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Direct Circuit Deposition by Exposure of Metal Loaded Polymers to an Electron Beam

IP.com Disclosure Number: IPCOM000092680D
Original Publication Date: 1967-Feb-01
Included in the Prior Art Database: 2005-Mar-05
Document File: 1 page(s) / 11K

Publishing Venue

IBM

Related People

Angelo, RW: AUTHOR [+5]

Abstract

Electrically conductive circuits are prepared by radiant energy induced deposition of a metal from metal alkyls oi metal carbonyls. These metallic compounds are subjected to thermal decomposition. Thus free metals and gaseous by-products are produced. For example, vaporous triisobutyl aluminum is passed over the surface of a substrate material which is placed in a vacuum system. The partial vapor pressure of the triisobutyl aluminum is maintained at about 10 mm of Hg or less.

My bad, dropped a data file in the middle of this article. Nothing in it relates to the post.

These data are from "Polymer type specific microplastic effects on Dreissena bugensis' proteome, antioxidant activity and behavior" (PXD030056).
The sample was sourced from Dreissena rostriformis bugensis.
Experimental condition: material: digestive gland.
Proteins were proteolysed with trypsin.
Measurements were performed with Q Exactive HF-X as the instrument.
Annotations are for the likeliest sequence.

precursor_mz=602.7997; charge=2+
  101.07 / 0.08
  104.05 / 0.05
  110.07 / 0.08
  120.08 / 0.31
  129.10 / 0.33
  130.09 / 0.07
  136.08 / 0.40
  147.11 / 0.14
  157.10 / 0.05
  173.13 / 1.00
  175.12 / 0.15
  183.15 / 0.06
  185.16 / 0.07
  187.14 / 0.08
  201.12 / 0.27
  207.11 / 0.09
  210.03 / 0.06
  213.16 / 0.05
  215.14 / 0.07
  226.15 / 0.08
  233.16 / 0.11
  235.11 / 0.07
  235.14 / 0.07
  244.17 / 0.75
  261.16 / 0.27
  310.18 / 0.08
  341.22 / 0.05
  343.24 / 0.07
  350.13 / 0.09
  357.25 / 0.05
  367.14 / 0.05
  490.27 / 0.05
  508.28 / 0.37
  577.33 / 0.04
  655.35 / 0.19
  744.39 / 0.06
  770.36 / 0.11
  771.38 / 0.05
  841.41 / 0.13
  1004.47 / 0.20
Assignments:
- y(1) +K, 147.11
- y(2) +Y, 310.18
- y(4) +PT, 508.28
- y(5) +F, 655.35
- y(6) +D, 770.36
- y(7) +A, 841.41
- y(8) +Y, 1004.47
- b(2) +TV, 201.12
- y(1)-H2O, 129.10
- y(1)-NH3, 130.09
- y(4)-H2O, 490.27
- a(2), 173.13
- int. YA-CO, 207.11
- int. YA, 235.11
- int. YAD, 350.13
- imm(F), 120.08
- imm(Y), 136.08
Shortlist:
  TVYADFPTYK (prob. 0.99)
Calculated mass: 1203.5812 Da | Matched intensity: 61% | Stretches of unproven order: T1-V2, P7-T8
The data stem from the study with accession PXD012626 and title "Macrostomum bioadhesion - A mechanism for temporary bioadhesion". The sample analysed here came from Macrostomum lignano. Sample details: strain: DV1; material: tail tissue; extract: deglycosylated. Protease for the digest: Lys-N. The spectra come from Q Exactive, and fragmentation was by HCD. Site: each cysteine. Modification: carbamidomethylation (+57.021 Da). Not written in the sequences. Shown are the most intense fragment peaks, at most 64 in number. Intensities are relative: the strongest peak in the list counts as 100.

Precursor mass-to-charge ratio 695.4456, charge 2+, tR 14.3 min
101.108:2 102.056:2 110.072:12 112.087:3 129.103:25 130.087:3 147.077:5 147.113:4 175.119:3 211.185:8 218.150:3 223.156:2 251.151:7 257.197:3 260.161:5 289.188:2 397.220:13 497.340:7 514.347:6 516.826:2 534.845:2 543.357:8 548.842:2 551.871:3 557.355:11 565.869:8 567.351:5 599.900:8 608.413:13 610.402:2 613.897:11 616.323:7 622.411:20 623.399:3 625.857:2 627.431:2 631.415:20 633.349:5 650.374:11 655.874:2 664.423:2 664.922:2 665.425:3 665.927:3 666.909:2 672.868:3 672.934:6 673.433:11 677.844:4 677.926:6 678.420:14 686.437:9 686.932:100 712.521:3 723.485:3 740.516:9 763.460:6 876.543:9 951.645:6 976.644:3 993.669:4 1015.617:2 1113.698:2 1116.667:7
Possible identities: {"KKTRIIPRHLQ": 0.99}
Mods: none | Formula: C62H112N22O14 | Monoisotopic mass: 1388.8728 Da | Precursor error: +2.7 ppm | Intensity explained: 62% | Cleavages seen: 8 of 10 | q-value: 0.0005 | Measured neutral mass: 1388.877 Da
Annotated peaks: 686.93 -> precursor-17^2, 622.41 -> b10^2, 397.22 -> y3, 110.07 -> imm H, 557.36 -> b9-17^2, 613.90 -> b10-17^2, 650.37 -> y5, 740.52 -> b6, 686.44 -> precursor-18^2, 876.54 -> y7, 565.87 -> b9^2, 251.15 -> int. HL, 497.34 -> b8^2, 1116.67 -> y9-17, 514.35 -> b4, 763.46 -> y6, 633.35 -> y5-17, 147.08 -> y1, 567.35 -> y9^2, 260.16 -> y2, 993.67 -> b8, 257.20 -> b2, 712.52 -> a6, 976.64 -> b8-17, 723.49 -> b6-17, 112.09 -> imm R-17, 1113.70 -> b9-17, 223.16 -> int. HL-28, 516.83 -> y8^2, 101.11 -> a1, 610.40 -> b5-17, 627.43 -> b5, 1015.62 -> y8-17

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Direct Circuit Deposition by Exposure of Metal Loaded Polymers to an Electron Beam

Electrically conductive circuits are prepared by radiant energy induced deposition of a metal from metal alkyls oi metal carbonyls. These metallic compounds are subjected to thermal decomposition. Thus free metals and gaseous by-products are produced. For example, vaporous triisobutyl aluminum is passed over the surface of a substrate material which is placed in a vacuum system.

The partial vapor pressure of the triisobutyl aluminum is maintained at about 10 mm of Hg or less.

As the vapor passes over the substrate, selective portions of the substrate are heated by radiant energy. The compound decomposes at the heated sites and metallic aluminum deposits on the substrate to produce a desired conductive pattern.

Alternately, the substrate can be dip-coated with a desired metal alkyl hydride, e.g., diisobutyl aluminum hydride, and subsequently heated by exposing it to radiant energy under a pattern. The free metal is deposited as above in a desired conductive pattern.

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